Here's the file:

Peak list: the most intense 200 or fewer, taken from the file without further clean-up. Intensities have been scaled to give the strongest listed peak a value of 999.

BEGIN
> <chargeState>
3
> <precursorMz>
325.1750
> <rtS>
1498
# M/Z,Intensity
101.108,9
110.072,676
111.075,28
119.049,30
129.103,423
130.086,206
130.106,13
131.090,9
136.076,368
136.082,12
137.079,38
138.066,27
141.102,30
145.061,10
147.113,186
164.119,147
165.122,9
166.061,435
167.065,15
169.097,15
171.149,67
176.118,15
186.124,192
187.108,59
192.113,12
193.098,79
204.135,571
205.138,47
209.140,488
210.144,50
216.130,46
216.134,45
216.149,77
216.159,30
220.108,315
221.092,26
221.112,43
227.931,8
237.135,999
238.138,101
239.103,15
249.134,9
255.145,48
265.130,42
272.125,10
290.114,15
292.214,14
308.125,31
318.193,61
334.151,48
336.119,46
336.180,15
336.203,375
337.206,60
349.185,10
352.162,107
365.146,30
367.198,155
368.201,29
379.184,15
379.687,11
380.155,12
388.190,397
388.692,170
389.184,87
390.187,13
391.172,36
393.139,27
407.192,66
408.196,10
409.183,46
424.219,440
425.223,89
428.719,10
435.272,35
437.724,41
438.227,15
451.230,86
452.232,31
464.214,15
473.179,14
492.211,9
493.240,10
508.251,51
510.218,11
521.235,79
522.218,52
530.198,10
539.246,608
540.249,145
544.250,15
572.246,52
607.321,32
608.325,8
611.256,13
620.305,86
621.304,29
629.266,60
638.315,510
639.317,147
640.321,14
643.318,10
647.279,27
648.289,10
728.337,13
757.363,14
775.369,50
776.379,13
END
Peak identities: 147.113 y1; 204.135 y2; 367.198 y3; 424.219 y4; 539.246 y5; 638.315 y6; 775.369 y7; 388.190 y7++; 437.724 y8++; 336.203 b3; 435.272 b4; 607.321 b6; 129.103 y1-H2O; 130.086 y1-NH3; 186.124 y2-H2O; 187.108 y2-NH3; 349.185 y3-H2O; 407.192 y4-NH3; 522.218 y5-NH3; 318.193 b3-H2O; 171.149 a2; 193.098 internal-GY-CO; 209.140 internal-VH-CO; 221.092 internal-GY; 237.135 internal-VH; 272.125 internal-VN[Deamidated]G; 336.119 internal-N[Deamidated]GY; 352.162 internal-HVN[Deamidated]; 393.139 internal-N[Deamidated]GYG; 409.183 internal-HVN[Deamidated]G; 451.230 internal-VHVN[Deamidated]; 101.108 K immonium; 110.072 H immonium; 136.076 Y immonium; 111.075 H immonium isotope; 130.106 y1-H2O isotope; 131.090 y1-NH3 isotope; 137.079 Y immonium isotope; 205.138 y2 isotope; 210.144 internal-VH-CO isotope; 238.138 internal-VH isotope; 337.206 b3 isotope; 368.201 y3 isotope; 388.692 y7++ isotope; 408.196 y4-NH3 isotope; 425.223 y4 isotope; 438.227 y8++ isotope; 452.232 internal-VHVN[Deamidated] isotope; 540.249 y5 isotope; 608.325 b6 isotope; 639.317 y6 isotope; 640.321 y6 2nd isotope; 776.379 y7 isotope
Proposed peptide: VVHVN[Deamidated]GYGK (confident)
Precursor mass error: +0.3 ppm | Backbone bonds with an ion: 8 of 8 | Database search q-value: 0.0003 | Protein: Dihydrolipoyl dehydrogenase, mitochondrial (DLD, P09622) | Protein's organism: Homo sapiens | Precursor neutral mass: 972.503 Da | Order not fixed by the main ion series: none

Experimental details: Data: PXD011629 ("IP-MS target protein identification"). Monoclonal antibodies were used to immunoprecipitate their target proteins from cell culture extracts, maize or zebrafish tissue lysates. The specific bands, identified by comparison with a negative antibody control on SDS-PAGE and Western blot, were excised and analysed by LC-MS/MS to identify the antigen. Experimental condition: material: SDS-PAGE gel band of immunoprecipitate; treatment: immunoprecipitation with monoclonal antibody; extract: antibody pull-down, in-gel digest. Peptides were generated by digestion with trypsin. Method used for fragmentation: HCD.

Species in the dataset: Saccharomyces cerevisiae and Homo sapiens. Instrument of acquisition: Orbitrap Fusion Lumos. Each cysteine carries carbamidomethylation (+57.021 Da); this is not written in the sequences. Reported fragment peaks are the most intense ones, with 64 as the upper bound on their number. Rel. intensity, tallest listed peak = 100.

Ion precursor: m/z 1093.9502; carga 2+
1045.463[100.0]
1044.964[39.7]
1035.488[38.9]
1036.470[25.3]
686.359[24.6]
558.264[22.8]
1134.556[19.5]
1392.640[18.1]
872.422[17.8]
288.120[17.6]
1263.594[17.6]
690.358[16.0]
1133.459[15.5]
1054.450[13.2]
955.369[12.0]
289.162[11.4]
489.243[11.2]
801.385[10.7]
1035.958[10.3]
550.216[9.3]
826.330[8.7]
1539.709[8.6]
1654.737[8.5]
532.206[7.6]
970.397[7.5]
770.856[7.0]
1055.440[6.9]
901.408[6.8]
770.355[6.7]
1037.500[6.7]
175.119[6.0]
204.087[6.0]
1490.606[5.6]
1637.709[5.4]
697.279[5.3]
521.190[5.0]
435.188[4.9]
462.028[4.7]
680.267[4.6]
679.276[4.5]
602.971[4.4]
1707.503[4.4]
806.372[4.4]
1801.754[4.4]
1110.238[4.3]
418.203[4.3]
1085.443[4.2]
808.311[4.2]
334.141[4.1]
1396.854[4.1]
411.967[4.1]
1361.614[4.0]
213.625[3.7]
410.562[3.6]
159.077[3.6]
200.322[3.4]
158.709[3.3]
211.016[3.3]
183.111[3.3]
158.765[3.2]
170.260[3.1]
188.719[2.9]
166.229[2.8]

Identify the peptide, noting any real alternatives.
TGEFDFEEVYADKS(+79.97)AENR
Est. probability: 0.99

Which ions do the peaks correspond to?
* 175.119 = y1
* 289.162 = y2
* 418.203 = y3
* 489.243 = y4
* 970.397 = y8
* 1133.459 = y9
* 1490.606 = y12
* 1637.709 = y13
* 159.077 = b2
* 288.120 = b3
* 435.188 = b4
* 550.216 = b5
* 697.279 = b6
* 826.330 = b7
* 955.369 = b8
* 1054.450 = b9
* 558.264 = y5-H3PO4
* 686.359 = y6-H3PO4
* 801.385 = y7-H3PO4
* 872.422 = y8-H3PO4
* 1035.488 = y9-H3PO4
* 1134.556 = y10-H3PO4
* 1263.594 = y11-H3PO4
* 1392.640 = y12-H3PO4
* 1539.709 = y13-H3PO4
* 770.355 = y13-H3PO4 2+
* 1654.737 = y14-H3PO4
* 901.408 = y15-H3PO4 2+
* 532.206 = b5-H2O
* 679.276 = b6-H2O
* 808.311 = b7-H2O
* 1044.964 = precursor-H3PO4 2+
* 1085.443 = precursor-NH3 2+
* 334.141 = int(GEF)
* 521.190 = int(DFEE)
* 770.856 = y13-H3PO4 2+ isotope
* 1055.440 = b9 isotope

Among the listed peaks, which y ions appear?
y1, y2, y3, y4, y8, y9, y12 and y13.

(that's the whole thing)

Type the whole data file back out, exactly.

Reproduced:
Peak list: the most intense 200 or fewer, taken from the file without further clean-up. Intensities have been scaled to give the strongest listed peak a value of 999.

BEGIN
> <chargeState>
3
> <precursorMz>
325.1750
> <rtS>
1498
# M/Z,Intensity
101.108,9
110.072,676
111.075,28
119.049,30
129.103,423
130.086,206
130.106,13
131.090,9
136.076,368
136.082,12
137.079,38
138.066,27
141.102,30
145.061,10
147.113,186
164.119,147
165.122,9
166.061,435
167.065,15
169.097,15
171.149,67
176.118,15
186.124,192
187.108,59
192.113,12
193.098,79
204.135,571
205.138,47
209.140,488
210.144,50
216.130,46
216.134,45
216.149,77
216.159,30
220.108,315
221.092,26
221.112,43
227.931,8
237.135,999
238.138,101
239.103,15
249.134,9
255.145,48
265.130,42
272.125,10
290.114,15
292.214,14
308.125,31
318.193,61
334.151,48
336.119,46
336.180,15
336.203,375
337.206,60
349.185,10
352.162,107
365.146,30
367.198,155
368.201,29
379.184,15
379.687,11
380.155,12
388.190,397
388.692,170
389.184,87
390.187,13
391.172,36
393.139,27
407.192,66
408.196,10
409.183,46
424.219,440
425.223,89
428.719,10
435.272,35
437.724,41
438.227,15
451.230,86
452.232,31
464.214,15
473.179,14
492.211,9
493.240,10
508.251,51
510.218,11
521.235,79
522.218,52
530.198,10
539.246,608
540.249,145
544.250,15
572.246,52
607.321,32
608.325,8
611.256,13
620.305,86
621.304,29
629.266,60
638.315,510
639.317,147
640.321,14
643.318,10
647.279,27
648.289,10
728.337,13
757.363,14
775.369,50
776.379,13
END
Peak identities: 147.113 y1; 204.135 y2; 367.198 y3; 424.219 y4; 539.246 y5; 638.315 y6; 775.369 y7; 388.190 y7++; 437.724 y8++; 336.203 b3; 435.272 b4; 607.321 b6; 129.103 y1-H2O; 130.086 y1-NH3; 186.124 y2-H2O; 187.108 y2-NH3; 349.185 y3-H2O; 407.192 y4-NH3; 522.218 y5-NH3; 318.193 b3-H2O; 171.149 a2; 193.098 internal-GY-CO; 209.140 internal-VH-CO; 221.092 internal-GY; 237.135 internal-VH; 272.125 internal-VN[Deamidated]G; 336.119 internal-N[Deamidated]GY; 352.162 internal-HVN[Deamidated]; 393.139 internal-N[Deamidated]GYG; 409.183 internal-HVN[Deamidated]G; 451.230 internal-VHVN[Deamidated]; 101.108 K immonium; 110.072 H immonium; 136.076 Y immonium; 111.075 H immonium isotope; 130.106 y1-H2O isotope; 131.090 y1-NH3 isotope; 137.079 Y immonium isotope; 205.138 y2 isotope; 210.144 internal-VH-CO isotope; 238.138 internal-VH isotope; 337.206 b3 isotope; 368.201 y3 isotope; 388.692 y7++ isotope; 408.196 y4-NH3 isotope; 425.223 y4 isotope; 438.227 y8++ isotope; 452.232 internal-VHVN[Deamidated] isotope; 540.249 y5 isotope; 608.325 b6 isotope; 639.317 y6 isotope; 640.321 y6 2nd isotope; 776.379 y7 isotope
Proposed peptide: VVHVN[Deamidated]GYGK (confident)
Precursor mass error: +0.3 ppm | Backbone bonds with an ion: 8 of 8 | Database search q-value: 0.0003 | Protein: Dihydrolipoyl dehydrogenase, mitochondrial (DLD, P09622) | Protein's organism: Homo sapiens | Precursor neutral mass: 972.503 Da | Order not fixed by the main ion series: none

Experimental details: Data: PXD011629 ("IP-MS target protein identification"). Monoclonal antibodies were used to immunoprecipitate their target proteins from cell culture extracts, maize or zebrafish tissue lysates. The specific bands, identified by comparison with a negative antibody control on SDS-PAGE and Western blot, were excised and analysed by LC-MS/MS to identify the antigen. Experimental condition: material: SDS-PAGE gel band of immunoprecipitate; treatment: immunoprecipitation with monoclonal antibody; extract: antibody pull-down, in-gel digest. Peptides were generated by digestion with trypsin. Method used for fragmentation: HCD.

Species in the dataset: Saccharomyces cerevisiae and Homo sapiens. Instrument of acquisition: Orbitrap Fusion Lumos. Each cysteine carries carbamidomethylation (+57.021 Da); this is not written in the sequences. Reported fragment peaks are the most intense ones, with 64 as the upper bound on their number. Rel. intensity, tallest listed peak = 100.

Ion precursor: m/z 1093.9502; carga 2+
1045.463[100.0]
1044.964[39.7]
1035.488[38.9]
1036.470[25.3]
686.359[24.6]
558.264[22.8]
1134.556[19.5]
1392.640[18.1]
872.422[17.8]
288.120[17.6]
1263.594[17.6]
690.358[16.0]
1133.459[15.5]
1054.450[13.2]
955.369[12.0]
289.162[11.4]
489.243[11.2]
801.385[10.7]
1035.958[10.3]
550.216[9.3]
826.330[8.7]
1539.709[8.6]
1654.737[8.5]
532.206[7.6]
970.397[7.5]
770.856[7.0]
1055.440[6.9]
901.408[6.8]
770.355[6.7]
1037.500[6.7]
175.119[6.0]
204.087[6.0]
1490.606[5.6]
1637.709[5.4]
697.279[5.3]
521.190[5.0]
435.188[4.9]
462.028[4.7]
680.267[4.6]
679.276[4.5]
602.971[4.4]
1707.503[4.4]
806.372[4.4]
1801.754[4.4]
1110.238[4.3]
418.203[4.3]
1085.443[4.2]
808.311[4.2]
334.141[4.1]
1396.854[4.1]
411.967[4.1]
1361.614[4.0]
213.625[3.7]
410.562[3.6]
159.077[3.6]
200.322[3.4]
158.709[3.3]
211.016[3.3]
183.111[3.3]
158.765[3.2]
170.260[3.1]
188.719[2.9]
166.229[2.8]

Identify the peptide, noting any real alternatives.
TGEFDFEEVYADKS(+79.97)AENR
Est. probability: 0.99

Which ions do the peaks correspond to?
* 175.119 = y1
* 289.162 = y2
* 418.203 = y3
* 489.243 = y4
* 970.397 = y8
* 1133.459 = y9
* 1490.606 = y12
* 1637.709 = y13
* 159.077 = b2
* 288.120 = b3
* 435.188 = b4
* 550.216 = b5
* 697.279 = b6
* 826.330 = b7
* 955.369 = b8
* 1054.450 = b9
* 558.264 = y5-H3PO4
* 686.359 = y6-H3PO4
* 801.385 = y7-H3PO4
* 872.422 = y8-H3PO4
* 1035.488 = y9-H3PO4
* 1134.556 = y10-H3PO4
* 1263.594 = y11-H3PO4
* 1392.640 = y12-H3PO4
* 1539.709 = y13-H3PO4
* 770.355 = y13-H3PO4 2+
* 1654.737 = y14-H3PO4
* 901.408 = y15-H3PO4 2+
* 532.206 = b5-H2O
* 679.276 = b6-H2O
* 808.311 = b7-H2O
* 1044.964 = precursor-H3PO4 2+
* 1085.443 = precursor-NH3 2+
* 334.141 = int(GEF)
* 521.190 = int(DFEE)
* 770.856 = y13-H3PO4 2+ isotope
* 1055.440 = b9 isotope

Among the listed peaks, which y ions appear?
y1, y2, y3, y4, y8, y9, y12 and y13.